ASSEMBLY:Religious in Europe Networking Against Trafficking and Exploitation

ASSEMBLY:Religious in Europe Networking Against Trafficking and Exploitation

From the 13 th to the 19 th of November 105 people from 31 countries met in Fatima for the General
Assembly of RENATE (Religious in Europe Networking Against Trafficking and Exploitation) in order
to deal with the issue of human trafficking.
During that week we listened to presentations, we shared experiences of our work and reflected on
the last six years of the work of RENATE.
The theme of the Assembly was:

“Realizing the dream: a world free of slavery: 

on the move together towards 2030”

A dream perhaps somewhat ambitious, but not impossible to achieve. It may be that we feel – and in
fact we are — small, but real change is brought about through the everyday “hidden” and dedicated
lives of each one. In fact, I think that the important thing is to keep taking small steps toward the
goal with hope and to join together to network. 

Each day began with a time of prayer that made us aware of why and for whom we were there, and
that set the tone for the day. 

The first day we had a panel about the trafficking situation in Portugal, which alerted us to the fact
that human trafficking is an ongoing phenomenon that is constantly evolving and is, therefore, very
difficult to combat. The victims fall prey to traffickers and become invisible. Therefore, it is
important to be alert in order to identify the signs that indicate trafficking situations that often go
As Pope Francis said, “Human trafficking is an open wound on the body of contemporary society.”
The governments of each country have the primary responsibility or confronting this wound, always
counting upon cooperation from civil society.
In Portugal there is, above all, trafficking for the purpose of labor exploitation in regions such as
Alentejo. The majority of the victims are men who come from Romania, from the Portuguese-
speaking countries of Africa, from Pakistan, Timor, Brazil and Venezuela. Recently many women and
children have also been arriving.
In the afternoon we listened to Professor Anna Roper Rowlands, from the University of Durham in
England, who gave a theological reflection on trafficking, focusing on the theme of human dignity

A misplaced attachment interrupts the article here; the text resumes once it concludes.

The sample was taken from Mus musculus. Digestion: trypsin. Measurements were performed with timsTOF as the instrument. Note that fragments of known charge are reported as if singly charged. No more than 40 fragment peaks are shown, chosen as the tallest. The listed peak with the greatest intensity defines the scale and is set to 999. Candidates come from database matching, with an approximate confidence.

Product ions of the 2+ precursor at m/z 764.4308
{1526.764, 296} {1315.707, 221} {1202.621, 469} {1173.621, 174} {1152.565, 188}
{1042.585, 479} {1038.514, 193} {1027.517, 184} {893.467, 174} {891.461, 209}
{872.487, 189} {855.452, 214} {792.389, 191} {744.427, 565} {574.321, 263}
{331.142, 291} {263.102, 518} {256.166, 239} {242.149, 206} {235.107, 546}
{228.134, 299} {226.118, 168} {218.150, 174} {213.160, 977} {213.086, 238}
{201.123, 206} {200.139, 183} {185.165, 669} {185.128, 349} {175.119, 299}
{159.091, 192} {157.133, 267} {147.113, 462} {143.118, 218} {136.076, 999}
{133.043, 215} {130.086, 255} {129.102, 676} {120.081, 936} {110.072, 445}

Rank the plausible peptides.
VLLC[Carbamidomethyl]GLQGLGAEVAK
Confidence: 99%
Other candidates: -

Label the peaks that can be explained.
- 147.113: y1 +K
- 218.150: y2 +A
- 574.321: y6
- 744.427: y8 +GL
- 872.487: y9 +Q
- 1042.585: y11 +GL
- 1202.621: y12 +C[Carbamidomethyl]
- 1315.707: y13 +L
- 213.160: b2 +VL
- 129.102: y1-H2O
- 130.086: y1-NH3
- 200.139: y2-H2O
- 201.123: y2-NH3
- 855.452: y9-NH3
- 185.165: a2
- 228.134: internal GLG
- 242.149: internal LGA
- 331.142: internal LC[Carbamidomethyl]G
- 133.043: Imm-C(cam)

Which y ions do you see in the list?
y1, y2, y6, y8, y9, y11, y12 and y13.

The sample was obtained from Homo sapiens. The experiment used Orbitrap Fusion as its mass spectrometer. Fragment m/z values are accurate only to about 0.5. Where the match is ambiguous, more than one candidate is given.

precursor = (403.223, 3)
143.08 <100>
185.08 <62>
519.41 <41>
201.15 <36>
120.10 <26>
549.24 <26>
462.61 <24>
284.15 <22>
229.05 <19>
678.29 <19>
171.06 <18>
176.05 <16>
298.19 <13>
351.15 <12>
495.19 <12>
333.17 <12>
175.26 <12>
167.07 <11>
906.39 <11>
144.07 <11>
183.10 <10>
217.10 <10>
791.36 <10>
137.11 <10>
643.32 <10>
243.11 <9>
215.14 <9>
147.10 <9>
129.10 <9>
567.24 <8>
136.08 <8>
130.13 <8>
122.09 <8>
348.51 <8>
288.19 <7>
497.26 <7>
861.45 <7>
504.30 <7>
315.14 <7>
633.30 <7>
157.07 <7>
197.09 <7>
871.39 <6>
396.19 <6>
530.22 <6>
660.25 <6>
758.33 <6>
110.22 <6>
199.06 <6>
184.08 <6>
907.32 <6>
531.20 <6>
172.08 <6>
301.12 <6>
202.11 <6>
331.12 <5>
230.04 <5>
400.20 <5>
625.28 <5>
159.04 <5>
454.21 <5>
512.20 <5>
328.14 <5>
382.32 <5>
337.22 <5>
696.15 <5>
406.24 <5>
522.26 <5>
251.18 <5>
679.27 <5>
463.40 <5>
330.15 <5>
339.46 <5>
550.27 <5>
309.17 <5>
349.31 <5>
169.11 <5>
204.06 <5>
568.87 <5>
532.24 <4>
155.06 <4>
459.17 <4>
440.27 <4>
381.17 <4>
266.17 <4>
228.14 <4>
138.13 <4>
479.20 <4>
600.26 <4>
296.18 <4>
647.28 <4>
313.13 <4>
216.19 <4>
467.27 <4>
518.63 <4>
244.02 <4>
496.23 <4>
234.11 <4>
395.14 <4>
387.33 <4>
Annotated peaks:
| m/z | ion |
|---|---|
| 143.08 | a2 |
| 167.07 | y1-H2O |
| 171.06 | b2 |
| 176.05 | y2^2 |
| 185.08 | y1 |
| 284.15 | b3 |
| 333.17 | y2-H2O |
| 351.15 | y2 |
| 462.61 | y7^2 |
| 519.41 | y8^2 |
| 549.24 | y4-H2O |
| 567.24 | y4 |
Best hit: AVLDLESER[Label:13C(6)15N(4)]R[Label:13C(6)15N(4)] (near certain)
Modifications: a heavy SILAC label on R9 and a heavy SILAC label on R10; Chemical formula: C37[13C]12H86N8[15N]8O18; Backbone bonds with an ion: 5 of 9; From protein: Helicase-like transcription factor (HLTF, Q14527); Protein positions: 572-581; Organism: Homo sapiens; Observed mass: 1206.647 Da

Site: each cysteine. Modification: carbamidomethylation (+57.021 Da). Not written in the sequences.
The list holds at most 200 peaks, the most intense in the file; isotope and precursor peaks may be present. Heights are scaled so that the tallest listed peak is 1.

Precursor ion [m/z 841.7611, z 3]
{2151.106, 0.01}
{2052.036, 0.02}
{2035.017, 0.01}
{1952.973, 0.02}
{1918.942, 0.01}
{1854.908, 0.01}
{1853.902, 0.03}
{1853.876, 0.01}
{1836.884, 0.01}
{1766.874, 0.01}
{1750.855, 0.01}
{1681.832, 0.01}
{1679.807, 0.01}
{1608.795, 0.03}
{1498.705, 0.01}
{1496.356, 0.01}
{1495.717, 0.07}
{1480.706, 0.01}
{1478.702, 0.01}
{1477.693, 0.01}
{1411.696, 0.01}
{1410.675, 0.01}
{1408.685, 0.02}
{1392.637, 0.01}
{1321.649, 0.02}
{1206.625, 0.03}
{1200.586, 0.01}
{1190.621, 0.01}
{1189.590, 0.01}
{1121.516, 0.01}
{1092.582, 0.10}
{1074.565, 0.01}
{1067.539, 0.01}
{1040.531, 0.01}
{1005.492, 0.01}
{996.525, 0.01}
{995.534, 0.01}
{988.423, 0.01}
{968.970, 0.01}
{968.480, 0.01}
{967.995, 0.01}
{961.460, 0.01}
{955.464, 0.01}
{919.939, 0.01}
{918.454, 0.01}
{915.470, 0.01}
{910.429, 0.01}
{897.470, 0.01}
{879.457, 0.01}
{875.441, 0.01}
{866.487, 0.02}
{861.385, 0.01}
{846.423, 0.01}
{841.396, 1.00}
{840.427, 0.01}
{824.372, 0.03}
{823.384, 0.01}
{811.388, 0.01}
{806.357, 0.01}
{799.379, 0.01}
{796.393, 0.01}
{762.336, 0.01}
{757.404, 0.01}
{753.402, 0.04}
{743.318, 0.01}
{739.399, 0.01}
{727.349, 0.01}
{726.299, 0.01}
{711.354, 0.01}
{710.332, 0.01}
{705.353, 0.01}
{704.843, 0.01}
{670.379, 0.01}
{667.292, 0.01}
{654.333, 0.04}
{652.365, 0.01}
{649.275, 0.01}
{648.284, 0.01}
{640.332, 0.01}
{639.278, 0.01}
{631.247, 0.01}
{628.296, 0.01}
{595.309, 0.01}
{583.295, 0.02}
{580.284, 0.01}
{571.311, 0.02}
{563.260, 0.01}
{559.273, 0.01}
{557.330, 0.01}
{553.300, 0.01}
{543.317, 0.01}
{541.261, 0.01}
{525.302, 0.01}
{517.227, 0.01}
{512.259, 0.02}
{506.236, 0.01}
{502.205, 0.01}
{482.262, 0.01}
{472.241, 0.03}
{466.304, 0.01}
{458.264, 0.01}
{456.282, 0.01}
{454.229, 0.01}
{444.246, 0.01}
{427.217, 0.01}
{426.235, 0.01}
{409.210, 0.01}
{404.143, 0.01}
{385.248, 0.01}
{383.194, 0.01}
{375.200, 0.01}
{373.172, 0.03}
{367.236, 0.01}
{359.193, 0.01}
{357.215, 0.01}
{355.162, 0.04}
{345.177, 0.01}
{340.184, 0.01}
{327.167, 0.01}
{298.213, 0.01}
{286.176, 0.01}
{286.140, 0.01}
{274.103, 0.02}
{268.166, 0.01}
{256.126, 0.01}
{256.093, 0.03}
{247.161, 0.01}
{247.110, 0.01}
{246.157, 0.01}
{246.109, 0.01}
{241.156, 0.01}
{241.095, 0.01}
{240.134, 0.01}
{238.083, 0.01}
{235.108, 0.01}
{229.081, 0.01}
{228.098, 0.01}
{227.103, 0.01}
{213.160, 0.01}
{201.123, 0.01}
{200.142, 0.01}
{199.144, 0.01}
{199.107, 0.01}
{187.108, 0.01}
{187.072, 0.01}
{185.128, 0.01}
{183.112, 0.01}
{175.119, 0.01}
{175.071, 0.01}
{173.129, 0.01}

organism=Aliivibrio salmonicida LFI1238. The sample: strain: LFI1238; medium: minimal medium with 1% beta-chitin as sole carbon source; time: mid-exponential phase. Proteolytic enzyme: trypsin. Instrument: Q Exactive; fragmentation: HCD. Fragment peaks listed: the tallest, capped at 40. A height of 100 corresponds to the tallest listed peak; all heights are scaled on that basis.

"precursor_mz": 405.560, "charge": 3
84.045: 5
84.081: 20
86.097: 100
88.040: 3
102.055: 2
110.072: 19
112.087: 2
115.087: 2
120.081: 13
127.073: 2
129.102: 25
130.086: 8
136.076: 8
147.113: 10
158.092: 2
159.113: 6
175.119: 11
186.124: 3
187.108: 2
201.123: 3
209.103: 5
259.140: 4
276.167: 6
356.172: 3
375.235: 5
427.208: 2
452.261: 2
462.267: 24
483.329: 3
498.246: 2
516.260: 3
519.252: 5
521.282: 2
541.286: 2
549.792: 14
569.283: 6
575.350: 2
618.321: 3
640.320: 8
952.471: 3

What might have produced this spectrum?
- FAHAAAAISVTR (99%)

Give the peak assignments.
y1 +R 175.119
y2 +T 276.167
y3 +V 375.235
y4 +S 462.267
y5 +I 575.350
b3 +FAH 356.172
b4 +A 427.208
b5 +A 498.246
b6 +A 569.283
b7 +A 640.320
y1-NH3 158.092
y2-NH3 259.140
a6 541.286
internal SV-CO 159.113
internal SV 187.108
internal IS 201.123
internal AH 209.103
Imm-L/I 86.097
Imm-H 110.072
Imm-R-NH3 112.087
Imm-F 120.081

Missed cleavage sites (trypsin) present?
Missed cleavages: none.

totally violated through human trafficking.
After each speech we met in groups in order to share about what we had heard.

The second day we listened to Helena Maleno who spoke to us of the complex situation in Spain, the
point from which many migrants try to enter Europe, and where it seems that the policies of
migration control are aligning themselves with the trafficking networks…
Each day ended with a brief theological reflection that helped us to summarize the day.
The third day brought to our attention the economic question connected to trafficking. Our
attention is normally focused on the victims. We assume that the cause of trafficking is poverty and

vulnerability. However, in fact, trafficking has to do with money. People are exploited because there
is someone exploiting them. The real cause of trafficking is economic. Behind trafficking of drugs and
arms, it is the third most profitable international crime industry. The number of victims is more than
two million people a year.
We are speaking of a very lucrative low-risk business. The complexity of this crime makes it difficult
to achieve effective results at the level of intervention as well as that of protection of the victims.
After some days of intensive work, we paused for a day in Lisbon. We visited some institutions that
work directly on the issue of migration and trafficking – JRS, CAOMIO and NINHO. Afterwards we
had some free time to walk around and get to know Lisbon. The day ended in the San Jose school of
the Dominican Sisters of St. Catherine of Siena, where they welcomed us with chestnuts, Oporto
wine and “Pasteis de nata” (Portuguese custard tarts). Following this we had a cultural night with
fados (traditional Portuguese songs) and other presentations prepared by some of the students.
On the final day, trying to form conclusions from everything we had heard and worked on, we asked
ourselves what steps we should take in regard to 2030.
We emphasized the four P’s: Prevention. Prosecution, Protection and Partnerships.

The following emerged, then, as concrete priorities for RENATE:

  • The matter of Identity – we are many, and we come from very different realities; from this
    comes the need to clarify who we are, what we seek and in what direction we want to go.

  • The need to commit to raising awareness about this issue which is still very unknown and
    overlooked by the majority of people.

  • The need to commit to networking. Alone we will not get very far in a matter of such
    complexity, but together and in a network it is possible to take steps to move ahead toward

    It was an intense week that challenged me and left me with many questions. However, at the same
    time, contemplating such a large and heterogeneous group seeking ways to work together for one
    objective filled me with hope!

I end with a call to each of us, so that we may not overlook this matter; that we may all feel
responsible, and that from our own reality, we may commit ourselves to this cause by getting
informed, raising awareness, creating networks, etc.

Maria Manoel, ACI